Saturday, December 17, 2016

'Safety Matters': A successful launch on Cape Cod to the 7th grade at Monomoy Regional Middle School

'Safety Matters' has officially been launched on Cape Cod. I gave three back-to- back presentations to over 100 7th graders who attend the Monomoy Regional Middle School in Chatham, MA (Cape Cod) on Friday December 16, 2016. The 7th grade students had an abbreviated schedule: 30 minute blocks of curriculum today instead of the usual 50 minute blocks to accommodate an enrichment at the end of the day facilitated by the Museum of Science. I presented the 'Safety Matters' training module to each of the three groups during their science block in the auditorium. 

What exactly is 'Safety Matters'? Safety Matters is an educational module developed jointly by the National Institute of Occupational Safety and Health (NIOSH) and the American Industrial Hygiene Association (AIHA) designed to be facilitated by AIHA member volunteers, like myself, grassroots-style, in their own communities to students in grades 7-12. The intention of this program is to provide general awareness of potential safety hazards on the job and teach young workers how to identify these hazards and ultimately to prevent job-related injuries by knowing their rights to a safe and healthy workplace. Ideally, once a set of students are trained, the teacher can add the training materials into their curriculum for the following year.

Why launch at Monomoy? Why not Barnstable (where I live) or Sandwich (where I work) both of which are where I usually do my science education outreach programs like the Cape Cod Science Cafe, Wicked Cool Autumn Welcome or STEM Journey? In my experience, part of being successful with this type of program launch is launching where people WANT the programming. I announced on Facebook last August that I was pitching the pilot program 'Safety Matters on Cape Cod' to the American Chemical Society Division of Chemical Health and Safety Executive Committee seeking their endorsement since this type of education program is in their wheelhouse. Here's the link to Monomoy: Nancy Gifford, my friend and fellow organizing partner on the aforementioned science outreach events, commented on my Facebook post that she "can't wait for [me] to come to Monomoy". So that's how Monomoy claimed the premiere of 'Safety Matters'. The Cape Cod Chronicle was kind enough to send reporter Alan Pollock to cover the story. Read it here.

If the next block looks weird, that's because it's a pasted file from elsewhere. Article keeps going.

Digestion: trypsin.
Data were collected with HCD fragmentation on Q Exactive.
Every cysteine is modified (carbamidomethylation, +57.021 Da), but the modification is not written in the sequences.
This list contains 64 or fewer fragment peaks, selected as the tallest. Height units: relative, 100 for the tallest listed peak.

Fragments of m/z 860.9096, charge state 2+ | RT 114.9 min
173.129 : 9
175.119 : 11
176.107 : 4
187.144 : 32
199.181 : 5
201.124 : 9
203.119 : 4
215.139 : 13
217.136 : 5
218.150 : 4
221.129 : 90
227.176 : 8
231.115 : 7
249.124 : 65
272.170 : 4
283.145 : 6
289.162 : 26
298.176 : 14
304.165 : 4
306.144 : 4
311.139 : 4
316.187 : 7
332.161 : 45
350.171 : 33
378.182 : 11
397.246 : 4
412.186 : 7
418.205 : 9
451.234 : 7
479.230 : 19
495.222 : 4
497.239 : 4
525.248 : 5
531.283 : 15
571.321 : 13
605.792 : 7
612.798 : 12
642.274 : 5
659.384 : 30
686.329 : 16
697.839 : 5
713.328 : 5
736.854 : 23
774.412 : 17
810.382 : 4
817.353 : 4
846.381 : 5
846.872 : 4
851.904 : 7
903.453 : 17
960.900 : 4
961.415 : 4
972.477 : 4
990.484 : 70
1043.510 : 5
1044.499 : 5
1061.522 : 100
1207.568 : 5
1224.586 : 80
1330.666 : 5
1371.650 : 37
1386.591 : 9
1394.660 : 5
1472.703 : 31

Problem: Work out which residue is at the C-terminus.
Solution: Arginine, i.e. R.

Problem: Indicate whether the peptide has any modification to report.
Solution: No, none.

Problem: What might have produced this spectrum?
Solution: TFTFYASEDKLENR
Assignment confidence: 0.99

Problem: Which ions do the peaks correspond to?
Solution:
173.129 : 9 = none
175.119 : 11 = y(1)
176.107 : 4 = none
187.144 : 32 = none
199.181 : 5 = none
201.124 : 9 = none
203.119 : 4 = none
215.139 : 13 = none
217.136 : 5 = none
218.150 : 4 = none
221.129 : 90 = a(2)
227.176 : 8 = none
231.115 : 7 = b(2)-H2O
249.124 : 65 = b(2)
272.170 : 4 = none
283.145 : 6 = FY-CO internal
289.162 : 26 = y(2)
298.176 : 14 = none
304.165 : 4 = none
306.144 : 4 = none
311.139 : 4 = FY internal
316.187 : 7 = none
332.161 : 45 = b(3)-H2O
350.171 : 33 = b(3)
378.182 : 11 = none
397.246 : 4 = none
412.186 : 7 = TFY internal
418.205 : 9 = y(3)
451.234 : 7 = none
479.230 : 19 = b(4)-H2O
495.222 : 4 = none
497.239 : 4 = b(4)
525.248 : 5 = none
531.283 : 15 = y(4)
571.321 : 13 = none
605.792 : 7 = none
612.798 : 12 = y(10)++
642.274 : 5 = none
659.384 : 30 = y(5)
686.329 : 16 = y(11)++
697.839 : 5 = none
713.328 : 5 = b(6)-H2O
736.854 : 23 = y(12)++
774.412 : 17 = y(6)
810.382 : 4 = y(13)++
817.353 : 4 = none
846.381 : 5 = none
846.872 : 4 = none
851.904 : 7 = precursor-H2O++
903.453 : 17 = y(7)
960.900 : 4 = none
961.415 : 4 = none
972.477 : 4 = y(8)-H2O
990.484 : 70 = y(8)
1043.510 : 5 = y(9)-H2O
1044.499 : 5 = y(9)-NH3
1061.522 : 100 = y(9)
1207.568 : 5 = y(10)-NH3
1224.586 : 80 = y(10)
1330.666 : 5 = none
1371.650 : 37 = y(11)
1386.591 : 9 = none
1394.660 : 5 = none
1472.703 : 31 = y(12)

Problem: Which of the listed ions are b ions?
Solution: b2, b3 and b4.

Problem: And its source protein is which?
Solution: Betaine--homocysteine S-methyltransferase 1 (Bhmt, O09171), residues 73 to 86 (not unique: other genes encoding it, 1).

NIOSH and AIHA did a spectacular job preparing the Safety Matters materials for volunteers to use. Notably, in each of the three groups I had students share about someone that they knew who had been injured on the job. These were common injuries that included slips, trips, falls, and one student mentioned that his father hurt his back while taking a lobster trap out of the ocean. Having these discussions throughout the presentation really engaged the students, the embedded videos in the presentation (particularly 'Mallory's Story) evoke emotion, although there is a tendency for the students to 'blame the worker' in these scenarios and I kept stressing that the worker has a right to a safe workplace. I passed my laser pointer around to the students during the segments where there are illustrated drawings of some 'very unsafe' workplaces. This was a huge hit and really made the students part of the presentation.

My goal for 2017 is to bring 'Safety Matters' to all of the Cape and Islands school districts. Call it a bit of the 'go big or go home' sentiment but having the ability to achieve something so impactful across the region like helping shape the safety culture for young workers is pretty amazing. And I'm lucky to have the support of my company, PID Analyzers, LLC (allowing me the time this project will take) and the publicity my professional societies  AIHA and ACS will give me,  so I can share my 'Safety Matters on Cape Cod' story.

 I'm scheduled to go back to Monomoy in January to present to those that missed the presentation today. 

Read my first blog post about 'Safety Matters': .